### Convergence in Variation and Related Topics

Anthony P. Morse
1937 Transactions of the American Mathematical Society
1. Introduction. In recent papersj by Adams and Clarkson and by Adams and Lewy the notions of convergence in variation and convergence in length have been examined. In AC it has been shown that if a sequence converges in variation and satisfies certain further restrictions which are clearly needed, the sequence of reciprocals converges in variation. The central purpose of the present paper is to determine so far as we are able the transformations which when applied to sequences of functions,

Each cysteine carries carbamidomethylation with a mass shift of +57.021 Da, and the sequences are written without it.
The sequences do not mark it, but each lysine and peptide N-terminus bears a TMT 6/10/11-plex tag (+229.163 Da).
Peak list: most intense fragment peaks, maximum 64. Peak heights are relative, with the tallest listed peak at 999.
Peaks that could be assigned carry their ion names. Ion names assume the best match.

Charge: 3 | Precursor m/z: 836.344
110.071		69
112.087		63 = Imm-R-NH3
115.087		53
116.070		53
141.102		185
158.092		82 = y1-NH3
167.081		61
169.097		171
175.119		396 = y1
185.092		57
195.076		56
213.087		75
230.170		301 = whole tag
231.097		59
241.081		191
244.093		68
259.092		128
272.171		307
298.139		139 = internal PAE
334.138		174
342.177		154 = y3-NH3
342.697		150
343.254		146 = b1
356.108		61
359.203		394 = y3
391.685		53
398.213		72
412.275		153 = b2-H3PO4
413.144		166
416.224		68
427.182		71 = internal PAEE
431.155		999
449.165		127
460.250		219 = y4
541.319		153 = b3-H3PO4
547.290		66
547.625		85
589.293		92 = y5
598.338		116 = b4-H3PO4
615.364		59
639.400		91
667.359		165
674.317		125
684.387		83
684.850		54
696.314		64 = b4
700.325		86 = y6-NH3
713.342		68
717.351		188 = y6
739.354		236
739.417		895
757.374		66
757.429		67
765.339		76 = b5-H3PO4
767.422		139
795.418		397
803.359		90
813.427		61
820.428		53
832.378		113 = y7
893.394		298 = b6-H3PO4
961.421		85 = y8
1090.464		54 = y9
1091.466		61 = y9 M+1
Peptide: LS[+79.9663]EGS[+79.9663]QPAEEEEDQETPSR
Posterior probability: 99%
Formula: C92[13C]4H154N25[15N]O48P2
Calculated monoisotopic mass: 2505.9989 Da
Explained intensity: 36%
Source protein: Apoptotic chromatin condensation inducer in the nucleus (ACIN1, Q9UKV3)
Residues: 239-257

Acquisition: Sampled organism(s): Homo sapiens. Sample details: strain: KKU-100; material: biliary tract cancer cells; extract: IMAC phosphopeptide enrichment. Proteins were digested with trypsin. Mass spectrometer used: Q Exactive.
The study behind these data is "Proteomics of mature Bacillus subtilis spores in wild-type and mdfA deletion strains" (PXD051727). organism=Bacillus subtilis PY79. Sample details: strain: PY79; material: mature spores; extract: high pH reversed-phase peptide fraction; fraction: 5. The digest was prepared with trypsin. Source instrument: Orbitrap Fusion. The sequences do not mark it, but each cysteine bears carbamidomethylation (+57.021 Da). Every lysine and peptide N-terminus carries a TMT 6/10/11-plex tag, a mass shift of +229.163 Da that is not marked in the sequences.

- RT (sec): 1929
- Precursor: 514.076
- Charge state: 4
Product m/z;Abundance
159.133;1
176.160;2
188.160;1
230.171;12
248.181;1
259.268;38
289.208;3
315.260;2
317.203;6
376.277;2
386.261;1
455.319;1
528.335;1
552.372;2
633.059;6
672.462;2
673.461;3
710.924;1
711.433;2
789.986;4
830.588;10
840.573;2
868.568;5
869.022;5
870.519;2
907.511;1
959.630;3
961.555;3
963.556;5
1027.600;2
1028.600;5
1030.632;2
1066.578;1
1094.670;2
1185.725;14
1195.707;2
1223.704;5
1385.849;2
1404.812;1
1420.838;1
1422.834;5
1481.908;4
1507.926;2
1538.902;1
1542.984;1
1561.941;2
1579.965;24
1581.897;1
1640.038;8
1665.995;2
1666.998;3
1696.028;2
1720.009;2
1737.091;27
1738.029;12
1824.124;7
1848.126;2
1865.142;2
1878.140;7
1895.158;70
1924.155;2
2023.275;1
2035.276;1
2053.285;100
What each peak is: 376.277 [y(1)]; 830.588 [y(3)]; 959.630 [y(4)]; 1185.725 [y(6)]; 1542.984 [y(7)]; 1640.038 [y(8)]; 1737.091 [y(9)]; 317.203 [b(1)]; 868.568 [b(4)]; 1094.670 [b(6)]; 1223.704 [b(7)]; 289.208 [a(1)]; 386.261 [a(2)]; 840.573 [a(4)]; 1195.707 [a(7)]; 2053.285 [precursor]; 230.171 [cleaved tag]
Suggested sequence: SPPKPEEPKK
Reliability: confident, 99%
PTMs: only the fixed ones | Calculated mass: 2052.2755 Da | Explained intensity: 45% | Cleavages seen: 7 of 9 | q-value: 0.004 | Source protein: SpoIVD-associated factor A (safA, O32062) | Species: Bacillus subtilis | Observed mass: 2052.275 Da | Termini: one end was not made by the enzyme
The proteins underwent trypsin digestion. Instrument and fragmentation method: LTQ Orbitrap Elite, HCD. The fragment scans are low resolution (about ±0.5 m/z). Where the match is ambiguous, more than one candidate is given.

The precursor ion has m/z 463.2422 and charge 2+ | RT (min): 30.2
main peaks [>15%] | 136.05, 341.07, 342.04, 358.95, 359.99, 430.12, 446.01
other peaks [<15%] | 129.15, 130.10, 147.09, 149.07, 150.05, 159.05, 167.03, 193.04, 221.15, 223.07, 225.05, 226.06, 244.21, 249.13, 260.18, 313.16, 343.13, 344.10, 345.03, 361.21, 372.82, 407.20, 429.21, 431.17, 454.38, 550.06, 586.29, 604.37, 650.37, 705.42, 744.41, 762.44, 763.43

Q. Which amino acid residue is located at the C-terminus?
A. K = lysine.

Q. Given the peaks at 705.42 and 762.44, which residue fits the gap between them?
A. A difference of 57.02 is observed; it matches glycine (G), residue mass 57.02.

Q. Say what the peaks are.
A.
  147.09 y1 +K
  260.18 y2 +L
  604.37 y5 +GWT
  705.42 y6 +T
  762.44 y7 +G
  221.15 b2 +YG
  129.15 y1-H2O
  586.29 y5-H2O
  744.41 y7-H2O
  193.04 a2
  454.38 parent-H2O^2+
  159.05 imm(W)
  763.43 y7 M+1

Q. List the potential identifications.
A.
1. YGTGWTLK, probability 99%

more » ... serve various types of convergence, such as convergence in variation or length and other types which we shall introduce. This paper also leads us to certain generalizations of results in AC and AL, such as Theorem 5.4 wherein convergence in length is seen to be invariant under addition and multiplication when only one of the limit functions is absolutely continuous. In §2 we assemble certain preliminary definitions, notations, and conventions. §3 is devoted to preliminary theorems and lemmas, among them being Theorems 3.1 and 3.2 which might be of interest in themselves, their full power, in fact, not being used in this paper. Theorem 3.2 is a substitution theorem for Lebesgue integrals which is more general than other theorems of this type known to us in literature. Certain results in §3 are, however, obvious analogues of results in AC. Transforms of sequences are discussed in §4, wherein Theorems 4.1 and 4.2 form the kernel of the paper. The remainder of the paper consists largely of various applications of these two theorems, convergence in length being discussed in §5 together with convergence almost in the mean, uniform convergence in length in §6, and strong convergence in §7. Certain miscellaneous applications are made in §8; these include Theorem 8.1 which points out a necessary and sufficient condition for convergence in the mean, and Theorems 8.3 and 8.4 which are generalizations of a theorem